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  1. #41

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    Let's say i will take out Toya, Wista, Chamonix, so i am mostly eye'd on the other three, mostly the Ebony and Tachihara, but Ebony is a bit expensive and i can buy only the body, the other two [Shen-Hao, Tachi] i can get the kit or complete in less than one Ebony body, but really i like the Ebony design a lot.

    Weight is not an issue because i will use tripod always and no asking to hand hold, bellow length i think i should make that into consideration maybe i need long one sometimes, portability i don't know that but if that is depend on the weight then as i said that i will use tripod all the time, and in fact those models above i mentioned i found or will choose that body with about 2-3kg so the whole system many not be above 4-5kg, my digital Canon many times go above 3-4kg, and about designed len use i really don't know that and i hope that make a change in my choice if i know it more.

  2. #42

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    What would you folk say about a Graflex camera for someone looking for an all-around field camera which adds the ability to be handheld?
    ~ Michelle

  3. #43
    Paul Sorensen's Avatar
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    Well, here is my opinion, and my reasoning. I am sure that not everyone will agree with me but at least there are lots around here who do.

    I used to own a Shen Hao until I sold it for financial reasons. When I am able to, I expect I will get another. The reasons are:

    1. Cost. The lower cost will free up funds for lenses, accessories, etc.
    2. Flexibility. It has lots of movements and longer bellows than most cameras in its class.
    3. Reliability and ruggedness. It is really well built.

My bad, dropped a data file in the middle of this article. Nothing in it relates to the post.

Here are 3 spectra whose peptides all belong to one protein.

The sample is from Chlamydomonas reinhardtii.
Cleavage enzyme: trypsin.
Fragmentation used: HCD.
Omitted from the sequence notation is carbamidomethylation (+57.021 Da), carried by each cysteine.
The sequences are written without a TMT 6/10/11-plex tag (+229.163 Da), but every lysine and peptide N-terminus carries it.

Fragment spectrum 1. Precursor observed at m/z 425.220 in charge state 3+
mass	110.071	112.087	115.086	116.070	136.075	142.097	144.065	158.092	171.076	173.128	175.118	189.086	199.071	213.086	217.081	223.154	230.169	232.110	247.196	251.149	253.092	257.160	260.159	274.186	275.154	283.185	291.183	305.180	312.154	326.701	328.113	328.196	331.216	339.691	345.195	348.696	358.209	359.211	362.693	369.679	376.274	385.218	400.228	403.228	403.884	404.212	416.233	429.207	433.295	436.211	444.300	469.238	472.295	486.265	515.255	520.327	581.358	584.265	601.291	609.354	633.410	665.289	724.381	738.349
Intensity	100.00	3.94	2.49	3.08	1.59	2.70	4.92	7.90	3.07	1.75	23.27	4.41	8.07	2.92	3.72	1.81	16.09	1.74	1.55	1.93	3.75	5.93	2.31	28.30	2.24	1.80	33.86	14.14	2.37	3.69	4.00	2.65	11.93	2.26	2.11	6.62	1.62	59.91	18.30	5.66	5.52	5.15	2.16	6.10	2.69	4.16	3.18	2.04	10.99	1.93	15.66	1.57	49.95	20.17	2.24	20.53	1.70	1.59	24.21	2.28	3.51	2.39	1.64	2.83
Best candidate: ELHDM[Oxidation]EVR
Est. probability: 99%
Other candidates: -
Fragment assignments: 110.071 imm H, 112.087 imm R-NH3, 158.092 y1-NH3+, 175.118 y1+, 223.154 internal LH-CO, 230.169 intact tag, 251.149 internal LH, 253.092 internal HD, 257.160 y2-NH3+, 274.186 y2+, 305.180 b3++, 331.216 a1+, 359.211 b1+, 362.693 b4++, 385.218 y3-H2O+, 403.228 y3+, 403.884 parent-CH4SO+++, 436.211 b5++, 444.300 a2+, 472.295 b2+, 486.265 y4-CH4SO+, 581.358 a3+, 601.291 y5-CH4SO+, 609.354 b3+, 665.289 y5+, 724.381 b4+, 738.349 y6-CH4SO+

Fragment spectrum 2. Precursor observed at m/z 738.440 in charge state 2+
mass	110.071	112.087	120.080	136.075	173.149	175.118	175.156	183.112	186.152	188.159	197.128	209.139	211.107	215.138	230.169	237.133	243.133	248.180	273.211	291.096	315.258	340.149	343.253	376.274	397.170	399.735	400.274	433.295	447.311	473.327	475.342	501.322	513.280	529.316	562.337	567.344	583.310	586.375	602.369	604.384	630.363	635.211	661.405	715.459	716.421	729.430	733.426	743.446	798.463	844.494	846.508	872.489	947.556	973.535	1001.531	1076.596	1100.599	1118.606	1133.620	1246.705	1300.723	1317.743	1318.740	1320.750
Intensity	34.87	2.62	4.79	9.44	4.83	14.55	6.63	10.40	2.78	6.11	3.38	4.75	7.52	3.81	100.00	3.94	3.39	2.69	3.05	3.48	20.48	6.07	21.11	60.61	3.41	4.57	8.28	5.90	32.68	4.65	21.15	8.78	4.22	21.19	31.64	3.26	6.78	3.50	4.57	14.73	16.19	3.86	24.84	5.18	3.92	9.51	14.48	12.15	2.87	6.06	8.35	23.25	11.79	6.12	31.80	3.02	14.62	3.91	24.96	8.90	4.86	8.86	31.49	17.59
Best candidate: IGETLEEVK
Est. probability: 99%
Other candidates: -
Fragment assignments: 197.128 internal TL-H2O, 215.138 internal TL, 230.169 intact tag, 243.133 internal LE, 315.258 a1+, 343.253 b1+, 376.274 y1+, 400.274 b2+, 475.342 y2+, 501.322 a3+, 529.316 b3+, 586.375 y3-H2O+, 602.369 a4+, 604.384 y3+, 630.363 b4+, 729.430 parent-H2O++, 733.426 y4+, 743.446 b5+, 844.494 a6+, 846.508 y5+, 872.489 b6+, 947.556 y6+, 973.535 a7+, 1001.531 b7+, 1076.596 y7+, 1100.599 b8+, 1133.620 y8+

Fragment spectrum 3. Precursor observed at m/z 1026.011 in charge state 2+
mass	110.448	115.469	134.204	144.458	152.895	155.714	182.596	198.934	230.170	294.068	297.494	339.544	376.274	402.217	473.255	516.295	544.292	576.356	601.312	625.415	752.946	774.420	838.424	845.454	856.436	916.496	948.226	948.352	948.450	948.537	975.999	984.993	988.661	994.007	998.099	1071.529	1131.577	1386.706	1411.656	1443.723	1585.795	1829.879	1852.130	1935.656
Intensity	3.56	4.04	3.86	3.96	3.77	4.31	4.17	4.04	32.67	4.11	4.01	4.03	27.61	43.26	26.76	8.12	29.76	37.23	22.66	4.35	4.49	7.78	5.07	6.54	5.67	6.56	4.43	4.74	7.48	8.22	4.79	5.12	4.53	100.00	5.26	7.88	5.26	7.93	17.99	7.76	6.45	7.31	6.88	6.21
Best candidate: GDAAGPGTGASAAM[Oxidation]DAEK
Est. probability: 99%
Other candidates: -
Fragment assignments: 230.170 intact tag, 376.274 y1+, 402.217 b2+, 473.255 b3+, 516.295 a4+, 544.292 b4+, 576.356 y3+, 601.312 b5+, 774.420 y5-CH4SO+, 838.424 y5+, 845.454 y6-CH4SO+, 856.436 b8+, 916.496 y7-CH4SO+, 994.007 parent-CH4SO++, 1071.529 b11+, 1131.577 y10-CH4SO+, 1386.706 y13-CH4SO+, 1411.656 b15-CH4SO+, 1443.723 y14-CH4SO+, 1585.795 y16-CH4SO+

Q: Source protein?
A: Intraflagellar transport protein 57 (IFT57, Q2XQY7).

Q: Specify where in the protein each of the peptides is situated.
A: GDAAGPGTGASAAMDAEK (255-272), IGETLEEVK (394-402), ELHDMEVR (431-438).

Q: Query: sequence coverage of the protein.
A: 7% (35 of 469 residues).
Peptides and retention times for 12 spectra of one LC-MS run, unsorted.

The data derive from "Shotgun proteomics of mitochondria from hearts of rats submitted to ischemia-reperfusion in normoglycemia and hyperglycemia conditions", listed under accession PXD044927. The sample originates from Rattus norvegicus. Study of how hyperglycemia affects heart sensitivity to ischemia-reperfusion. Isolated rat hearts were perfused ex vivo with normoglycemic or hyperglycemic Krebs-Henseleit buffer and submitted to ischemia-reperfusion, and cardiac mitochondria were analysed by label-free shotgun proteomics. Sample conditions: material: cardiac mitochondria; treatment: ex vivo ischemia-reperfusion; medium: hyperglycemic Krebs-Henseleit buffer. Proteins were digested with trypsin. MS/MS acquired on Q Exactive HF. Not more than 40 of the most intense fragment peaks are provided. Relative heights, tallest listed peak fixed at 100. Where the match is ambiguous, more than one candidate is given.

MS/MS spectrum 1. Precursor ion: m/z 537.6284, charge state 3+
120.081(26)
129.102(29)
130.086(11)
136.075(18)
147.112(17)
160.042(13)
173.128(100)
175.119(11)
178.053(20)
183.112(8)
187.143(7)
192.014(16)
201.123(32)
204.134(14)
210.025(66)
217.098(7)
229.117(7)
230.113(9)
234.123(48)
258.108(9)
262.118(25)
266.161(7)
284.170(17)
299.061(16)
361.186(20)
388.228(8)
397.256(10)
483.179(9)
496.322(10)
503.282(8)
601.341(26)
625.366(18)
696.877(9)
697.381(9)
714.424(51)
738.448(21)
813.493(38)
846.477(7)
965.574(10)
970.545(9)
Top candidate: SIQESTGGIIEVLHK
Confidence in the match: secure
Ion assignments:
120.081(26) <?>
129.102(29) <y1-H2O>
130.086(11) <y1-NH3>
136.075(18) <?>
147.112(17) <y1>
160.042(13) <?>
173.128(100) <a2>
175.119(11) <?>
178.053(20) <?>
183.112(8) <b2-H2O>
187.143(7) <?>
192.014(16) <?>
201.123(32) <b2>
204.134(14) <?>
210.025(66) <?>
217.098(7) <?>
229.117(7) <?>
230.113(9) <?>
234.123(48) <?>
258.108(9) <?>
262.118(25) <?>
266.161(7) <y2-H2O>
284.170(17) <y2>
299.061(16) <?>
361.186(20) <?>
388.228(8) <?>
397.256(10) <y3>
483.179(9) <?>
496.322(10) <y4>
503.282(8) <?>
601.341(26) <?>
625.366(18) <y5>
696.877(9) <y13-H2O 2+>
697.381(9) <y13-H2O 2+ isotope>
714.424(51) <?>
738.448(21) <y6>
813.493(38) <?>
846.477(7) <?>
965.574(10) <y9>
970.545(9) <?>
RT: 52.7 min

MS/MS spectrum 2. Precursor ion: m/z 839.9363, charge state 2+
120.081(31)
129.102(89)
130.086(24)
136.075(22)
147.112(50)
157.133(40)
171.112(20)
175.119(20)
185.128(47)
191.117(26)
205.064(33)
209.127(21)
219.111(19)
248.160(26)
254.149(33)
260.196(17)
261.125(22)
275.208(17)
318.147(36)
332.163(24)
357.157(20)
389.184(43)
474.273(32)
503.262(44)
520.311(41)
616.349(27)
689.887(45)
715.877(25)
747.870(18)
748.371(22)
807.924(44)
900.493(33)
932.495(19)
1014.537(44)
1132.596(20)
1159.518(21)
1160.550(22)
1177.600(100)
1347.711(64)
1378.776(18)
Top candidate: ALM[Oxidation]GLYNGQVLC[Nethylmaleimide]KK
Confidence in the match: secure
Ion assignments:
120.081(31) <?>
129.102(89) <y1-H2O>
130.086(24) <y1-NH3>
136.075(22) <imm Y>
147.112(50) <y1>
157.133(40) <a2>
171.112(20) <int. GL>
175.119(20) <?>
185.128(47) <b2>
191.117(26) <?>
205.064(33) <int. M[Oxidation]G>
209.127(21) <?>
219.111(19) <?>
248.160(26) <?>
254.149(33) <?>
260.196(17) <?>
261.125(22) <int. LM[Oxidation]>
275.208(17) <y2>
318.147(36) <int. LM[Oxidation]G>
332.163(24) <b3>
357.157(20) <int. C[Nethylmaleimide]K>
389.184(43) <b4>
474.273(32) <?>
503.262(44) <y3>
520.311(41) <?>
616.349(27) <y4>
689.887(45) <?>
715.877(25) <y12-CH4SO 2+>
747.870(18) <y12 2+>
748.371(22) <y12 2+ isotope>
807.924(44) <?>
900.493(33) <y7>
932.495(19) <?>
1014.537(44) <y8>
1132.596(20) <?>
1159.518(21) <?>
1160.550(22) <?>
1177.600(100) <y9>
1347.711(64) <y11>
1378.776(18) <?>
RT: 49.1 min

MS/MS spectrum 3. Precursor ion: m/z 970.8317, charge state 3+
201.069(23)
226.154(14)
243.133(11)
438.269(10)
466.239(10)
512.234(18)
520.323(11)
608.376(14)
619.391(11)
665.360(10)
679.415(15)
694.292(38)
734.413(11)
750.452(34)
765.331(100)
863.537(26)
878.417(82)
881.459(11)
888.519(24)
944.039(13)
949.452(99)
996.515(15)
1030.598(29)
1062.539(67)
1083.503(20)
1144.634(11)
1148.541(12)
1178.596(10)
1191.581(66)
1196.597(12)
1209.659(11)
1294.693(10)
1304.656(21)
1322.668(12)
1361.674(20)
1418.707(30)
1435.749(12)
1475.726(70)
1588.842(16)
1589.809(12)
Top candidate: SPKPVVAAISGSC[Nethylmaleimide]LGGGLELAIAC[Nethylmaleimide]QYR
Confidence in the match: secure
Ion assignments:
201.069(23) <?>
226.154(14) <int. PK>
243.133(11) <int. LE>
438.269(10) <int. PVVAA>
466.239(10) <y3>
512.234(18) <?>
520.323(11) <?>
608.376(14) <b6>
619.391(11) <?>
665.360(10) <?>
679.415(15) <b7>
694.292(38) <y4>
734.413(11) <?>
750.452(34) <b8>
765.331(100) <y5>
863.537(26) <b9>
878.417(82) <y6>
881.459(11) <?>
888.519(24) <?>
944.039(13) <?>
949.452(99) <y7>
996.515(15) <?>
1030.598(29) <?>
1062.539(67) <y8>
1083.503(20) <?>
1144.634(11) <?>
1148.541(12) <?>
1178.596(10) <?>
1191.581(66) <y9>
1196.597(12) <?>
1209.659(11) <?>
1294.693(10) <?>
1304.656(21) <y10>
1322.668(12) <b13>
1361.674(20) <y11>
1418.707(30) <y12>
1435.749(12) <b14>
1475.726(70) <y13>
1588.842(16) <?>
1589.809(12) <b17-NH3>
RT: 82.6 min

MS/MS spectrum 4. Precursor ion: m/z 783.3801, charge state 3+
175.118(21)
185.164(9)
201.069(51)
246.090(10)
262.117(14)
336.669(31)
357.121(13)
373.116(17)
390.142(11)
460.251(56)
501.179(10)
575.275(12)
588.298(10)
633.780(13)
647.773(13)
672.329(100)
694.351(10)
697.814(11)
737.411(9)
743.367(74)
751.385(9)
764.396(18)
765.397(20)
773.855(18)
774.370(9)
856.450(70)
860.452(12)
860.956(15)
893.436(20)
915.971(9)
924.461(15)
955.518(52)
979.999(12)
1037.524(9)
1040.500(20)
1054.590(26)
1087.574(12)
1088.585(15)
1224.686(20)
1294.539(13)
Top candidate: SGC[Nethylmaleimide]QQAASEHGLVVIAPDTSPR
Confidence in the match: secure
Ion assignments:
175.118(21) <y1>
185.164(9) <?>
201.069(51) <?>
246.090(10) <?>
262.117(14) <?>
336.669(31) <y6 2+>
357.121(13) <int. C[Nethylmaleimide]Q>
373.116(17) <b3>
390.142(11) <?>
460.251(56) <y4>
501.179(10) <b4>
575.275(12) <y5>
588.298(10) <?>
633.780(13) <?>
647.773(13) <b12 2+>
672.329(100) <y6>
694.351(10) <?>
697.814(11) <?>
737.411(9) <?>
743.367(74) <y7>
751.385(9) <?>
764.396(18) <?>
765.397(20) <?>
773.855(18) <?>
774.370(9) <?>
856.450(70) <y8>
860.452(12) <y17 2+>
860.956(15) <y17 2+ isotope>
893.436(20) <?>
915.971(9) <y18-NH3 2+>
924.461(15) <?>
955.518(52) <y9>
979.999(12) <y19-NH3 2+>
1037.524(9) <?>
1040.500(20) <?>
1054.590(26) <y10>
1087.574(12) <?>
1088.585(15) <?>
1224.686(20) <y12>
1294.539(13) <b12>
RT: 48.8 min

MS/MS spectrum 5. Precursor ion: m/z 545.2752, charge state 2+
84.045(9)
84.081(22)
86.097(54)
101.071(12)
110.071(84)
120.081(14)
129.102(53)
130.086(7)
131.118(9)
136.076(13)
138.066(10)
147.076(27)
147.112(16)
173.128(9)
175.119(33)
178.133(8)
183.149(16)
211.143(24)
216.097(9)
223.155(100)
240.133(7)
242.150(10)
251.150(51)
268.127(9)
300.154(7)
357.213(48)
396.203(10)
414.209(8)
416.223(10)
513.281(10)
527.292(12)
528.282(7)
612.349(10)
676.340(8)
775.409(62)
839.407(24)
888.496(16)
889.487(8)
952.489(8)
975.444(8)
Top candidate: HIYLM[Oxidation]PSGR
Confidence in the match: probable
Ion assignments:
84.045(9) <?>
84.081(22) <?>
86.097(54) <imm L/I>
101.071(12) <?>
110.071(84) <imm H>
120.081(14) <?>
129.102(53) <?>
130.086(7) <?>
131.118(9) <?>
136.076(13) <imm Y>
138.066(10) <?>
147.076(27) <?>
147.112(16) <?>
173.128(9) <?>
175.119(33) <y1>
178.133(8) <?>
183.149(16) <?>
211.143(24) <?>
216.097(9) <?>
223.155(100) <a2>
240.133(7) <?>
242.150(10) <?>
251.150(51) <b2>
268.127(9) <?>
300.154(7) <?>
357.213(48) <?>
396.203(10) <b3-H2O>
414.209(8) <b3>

The down side is that it is really heavy for a wood camera, about a pound heavier than the Tachihara, if I recall correctly. That is not a huge issue to me, but it is a bit of an issue.

    The things that I could get for more money are for me luxuries that I would rather not spend my money on at this time. If I was in a position where the money saved on the camera was not important to me, I might consider an Ebony or one of the more exotic cameras.

  4. #44
    Vaughn's Avatar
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    Quote Originally Posted by mfratt View Post
    What would you folk say about a Graflex camera for someone looking for an all-around field camera which adds the ability to be handheld?
    I would say look at the Busch Press cameras, also -- I believe the movements are better. Or perhaps a Super Graphic.
    At least with LF landscape, a bad day of photography can still be a good day of exercise.

  5. #45
    Sirius Glass's Avatar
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    Quote Originally Posted by mfratt View Post
    What would you folk say about a Graflex camera for someone looking for an all-around field camera which adds the ability to be handheld?
    A Graphic, which is a press camera, definitely yes.

    A Graflex, which is a single lens reflex, definitely can be hand held but does not handle the same way as a Graphic.

    Different cameras with overlapping purposes.

    Steve
    Warning!! Handling a Hasselblad can be harmful to your financial well being!

    Nothing beats a great piece of glass!

    I leave the digital work for the urologists and proctologists.

  6. #46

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    Quote Originally Posted by Sirius Glass View Post
    A Graphic, which is a press camera, definitely yes.

    A Graflex, which is a single lens reflex, definitely can be hand held but does not handle the same way as a Graphic.

    Different cameras with overlapping purposes.

    Steve
    Didn't Graphlex make the Graphics?
    ~ Michelle

  7. #47
    Vaughn's Avatar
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    I had forgotten about the Graflex SLR 4x5. Not a very practical camera for landscapes. One could not set it up very high on a pod and still see through it. Instead you would find places to climb up on. As far as appearing in public, it would probably help to look a little like Dorothea.